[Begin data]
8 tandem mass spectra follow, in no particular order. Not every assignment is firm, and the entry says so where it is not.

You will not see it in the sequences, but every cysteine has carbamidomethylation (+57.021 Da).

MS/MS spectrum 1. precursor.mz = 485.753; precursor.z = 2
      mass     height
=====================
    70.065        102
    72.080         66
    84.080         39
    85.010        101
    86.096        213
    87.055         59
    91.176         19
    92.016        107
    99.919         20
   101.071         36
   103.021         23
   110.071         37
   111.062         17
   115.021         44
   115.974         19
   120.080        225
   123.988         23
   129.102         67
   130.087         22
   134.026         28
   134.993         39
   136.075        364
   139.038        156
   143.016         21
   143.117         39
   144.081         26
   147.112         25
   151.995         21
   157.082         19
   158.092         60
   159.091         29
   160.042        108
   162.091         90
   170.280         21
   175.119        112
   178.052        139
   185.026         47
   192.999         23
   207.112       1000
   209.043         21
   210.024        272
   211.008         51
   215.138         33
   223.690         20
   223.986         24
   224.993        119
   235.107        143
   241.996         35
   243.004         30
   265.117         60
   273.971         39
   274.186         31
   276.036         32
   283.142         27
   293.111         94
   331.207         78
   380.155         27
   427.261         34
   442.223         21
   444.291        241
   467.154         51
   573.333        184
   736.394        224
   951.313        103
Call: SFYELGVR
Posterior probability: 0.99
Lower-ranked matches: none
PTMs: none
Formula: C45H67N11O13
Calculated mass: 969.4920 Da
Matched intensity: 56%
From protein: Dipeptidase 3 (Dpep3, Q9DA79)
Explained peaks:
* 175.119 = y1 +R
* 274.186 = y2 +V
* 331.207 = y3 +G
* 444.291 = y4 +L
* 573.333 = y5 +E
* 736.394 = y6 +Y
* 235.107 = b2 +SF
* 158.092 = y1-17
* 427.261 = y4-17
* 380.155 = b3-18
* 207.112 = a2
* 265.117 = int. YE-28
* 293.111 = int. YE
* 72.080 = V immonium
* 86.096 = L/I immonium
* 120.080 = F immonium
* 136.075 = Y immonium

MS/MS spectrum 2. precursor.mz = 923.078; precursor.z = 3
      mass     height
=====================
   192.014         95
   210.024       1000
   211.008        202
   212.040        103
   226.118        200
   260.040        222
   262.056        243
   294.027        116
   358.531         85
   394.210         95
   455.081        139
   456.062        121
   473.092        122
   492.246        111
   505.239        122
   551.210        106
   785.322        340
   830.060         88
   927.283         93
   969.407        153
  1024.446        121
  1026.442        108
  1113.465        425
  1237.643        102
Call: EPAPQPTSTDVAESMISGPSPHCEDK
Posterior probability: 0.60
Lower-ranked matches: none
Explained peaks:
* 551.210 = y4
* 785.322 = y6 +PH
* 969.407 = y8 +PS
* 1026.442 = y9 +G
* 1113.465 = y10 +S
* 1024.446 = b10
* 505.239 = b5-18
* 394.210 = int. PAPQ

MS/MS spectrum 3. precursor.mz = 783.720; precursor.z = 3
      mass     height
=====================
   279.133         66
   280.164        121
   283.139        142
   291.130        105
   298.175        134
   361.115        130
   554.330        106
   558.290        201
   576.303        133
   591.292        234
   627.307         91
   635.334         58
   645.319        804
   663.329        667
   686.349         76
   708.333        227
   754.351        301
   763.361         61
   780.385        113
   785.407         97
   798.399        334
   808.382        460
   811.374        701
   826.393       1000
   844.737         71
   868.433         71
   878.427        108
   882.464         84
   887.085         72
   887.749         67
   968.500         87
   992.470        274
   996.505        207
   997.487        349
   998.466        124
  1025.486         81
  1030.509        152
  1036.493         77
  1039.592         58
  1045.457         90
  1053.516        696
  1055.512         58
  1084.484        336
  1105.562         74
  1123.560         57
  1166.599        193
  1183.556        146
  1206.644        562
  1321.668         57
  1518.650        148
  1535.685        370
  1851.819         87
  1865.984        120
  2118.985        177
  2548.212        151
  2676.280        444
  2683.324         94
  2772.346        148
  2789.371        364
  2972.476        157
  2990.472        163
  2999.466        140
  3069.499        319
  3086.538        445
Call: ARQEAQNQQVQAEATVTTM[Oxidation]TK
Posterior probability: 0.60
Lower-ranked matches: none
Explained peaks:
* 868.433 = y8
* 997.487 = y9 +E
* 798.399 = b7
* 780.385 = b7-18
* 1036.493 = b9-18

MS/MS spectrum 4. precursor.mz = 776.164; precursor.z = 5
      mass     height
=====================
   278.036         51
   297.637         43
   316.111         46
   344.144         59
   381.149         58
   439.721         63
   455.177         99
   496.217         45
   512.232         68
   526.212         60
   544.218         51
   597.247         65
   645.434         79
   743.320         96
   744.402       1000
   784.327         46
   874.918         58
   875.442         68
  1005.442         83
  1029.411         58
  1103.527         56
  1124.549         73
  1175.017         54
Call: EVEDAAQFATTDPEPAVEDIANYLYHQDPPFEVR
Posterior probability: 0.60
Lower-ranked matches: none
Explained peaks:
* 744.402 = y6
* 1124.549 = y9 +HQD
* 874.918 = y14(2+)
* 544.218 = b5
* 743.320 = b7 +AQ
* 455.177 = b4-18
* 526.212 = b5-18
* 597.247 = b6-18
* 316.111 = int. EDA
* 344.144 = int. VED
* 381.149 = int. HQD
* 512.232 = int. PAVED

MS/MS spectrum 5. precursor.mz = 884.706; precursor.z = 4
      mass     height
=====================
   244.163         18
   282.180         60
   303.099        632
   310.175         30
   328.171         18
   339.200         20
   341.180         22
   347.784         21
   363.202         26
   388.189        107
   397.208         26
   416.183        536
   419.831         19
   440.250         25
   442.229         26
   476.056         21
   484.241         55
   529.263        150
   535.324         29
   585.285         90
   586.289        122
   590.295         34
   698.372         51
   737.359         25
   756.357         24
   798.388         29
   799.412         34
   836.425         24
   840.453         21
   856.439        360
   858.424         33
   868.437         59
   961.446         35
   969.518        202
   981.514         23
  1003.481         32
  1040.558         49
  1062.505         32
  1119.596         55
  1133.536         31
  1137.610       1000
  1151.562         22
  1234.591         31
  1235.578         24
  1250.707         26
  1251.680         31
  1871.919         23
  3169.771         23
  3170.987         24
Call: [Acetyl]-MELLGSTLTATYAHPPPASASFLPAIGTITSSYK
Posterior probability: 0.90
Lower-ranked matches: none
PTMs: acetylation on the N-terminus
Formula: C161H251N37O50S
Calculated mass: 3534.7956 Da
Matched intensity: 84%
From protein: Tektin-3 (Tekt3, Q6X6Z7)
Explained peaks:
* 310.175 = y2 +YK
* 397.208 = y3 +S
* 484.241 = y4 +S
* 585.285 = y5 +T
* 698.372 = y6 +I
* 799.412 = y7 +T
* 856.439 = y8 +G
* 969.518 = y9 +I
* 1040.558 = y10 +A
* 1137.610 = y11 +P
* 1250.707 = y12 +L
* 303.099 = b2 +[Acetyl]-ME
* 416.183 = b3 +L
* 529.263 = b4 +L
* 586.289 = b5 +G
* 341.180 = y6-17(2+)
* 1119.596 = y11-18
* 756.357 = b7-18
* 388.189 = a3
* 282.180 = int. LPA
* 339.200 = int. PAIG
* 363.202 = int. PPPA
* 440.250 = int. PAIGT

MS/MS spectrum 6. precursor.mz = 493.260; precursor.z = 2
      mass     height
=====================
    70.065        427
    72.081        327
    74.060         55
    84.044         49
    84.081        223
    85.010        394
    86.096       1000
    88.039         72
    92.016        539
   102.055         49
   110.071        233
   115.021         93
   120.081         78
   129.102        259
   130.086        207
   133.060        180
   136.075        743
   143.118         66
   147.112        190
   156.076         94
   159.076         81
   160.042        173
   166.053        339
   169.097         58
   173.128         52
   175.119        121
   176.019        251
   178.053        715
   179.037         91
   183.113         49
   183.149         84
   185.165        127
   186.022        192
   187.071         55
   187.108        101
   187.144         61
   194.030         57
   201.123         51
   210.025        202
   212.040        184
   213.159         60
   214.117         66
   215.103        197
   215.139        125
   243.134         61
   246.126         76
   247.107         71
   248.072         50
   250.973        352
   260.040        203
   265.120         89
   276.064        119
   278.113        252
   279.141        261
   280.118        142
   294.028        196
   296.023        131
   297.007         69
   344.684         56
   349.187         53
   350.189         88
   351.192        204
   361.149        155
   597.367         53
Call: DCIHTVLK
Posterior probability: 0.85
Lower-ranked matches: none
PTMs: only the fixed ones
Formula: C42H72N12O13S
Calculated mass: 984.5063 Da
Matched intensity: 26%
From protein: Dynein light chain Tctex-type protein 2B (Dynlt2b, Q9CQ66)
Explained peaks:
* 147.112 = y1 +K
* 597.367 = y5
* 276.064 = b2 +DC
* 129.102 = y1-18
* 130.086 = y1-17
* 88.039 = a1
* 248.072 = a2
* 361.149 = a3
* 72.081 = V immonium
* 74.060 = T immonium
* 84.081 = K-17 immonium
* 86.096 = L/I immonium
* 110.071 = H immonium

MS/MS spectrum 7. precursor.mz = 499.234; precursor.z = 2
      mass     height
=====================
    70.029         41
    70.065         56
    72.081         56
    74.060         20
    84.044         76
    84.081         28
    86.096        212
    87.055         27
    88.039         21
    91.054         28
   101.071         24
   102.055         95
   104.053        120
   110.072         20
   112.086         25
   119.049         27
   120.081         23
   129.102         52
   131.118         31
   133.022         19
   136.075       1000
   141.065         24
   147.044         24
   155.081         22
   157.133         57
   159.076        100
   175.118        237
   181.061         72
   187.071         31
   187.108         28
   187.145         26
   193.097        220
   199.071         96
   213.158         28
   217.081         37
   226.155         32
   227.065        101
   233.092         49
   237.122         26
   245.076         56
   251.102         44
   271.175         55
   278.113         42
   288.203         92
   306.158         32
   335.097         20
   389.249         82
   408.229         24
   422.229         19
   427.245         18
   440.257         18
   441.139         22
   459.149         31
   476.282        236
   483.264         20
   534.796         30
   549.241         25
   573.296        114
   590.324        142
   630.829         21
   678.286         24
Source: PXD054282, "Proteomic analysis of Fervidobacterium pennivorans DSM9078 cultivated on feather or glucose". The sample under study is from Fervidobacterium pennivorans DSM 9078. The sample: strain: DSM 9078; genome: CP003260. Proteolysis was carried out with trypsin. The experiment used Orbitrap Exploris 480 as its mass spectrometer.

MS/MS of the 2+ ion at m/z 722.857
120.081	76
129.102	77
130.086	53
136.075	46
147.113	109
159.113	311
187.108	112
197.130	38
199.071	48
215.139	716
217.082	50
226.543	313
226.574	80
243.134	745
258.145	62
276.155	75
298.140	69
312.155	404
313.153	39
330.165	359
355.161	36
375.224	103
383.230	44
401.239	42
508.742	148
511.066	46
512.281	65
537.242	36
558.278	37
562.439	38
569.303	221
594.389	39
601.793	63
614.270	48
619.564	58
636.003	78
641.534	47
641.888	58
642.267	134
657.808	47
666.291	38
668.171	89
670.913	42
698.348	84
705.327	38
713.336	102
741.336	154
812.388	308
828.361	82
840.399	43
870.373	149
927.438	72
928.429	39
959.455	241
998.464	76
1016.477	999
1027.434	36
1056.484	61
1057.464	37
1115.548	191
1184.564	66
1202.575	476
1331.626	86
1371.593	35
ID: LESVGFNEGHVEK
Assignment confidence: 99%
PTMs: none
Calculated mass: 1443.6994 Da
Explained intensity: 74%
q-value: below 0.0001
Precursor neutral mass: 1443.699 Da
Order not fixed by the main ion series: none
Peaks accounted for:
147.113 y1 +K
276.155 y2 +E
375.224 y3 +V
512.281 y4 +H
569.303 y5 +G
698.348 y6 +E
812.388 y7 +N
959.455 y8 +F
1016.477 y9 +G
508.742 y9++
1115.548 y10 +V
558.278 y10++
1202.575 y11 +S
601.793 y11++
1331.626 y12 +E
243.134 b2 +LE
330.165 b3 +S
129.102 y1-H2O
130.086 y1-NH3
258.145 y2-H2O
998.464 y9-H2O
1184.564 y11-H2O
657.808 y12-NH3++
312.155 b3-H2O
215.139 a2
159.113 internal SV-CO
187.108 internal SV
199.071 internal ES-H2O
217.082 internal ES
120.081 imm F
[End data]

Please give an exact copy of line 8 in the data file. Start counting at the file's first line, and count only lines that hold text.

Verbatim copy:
    84.080         39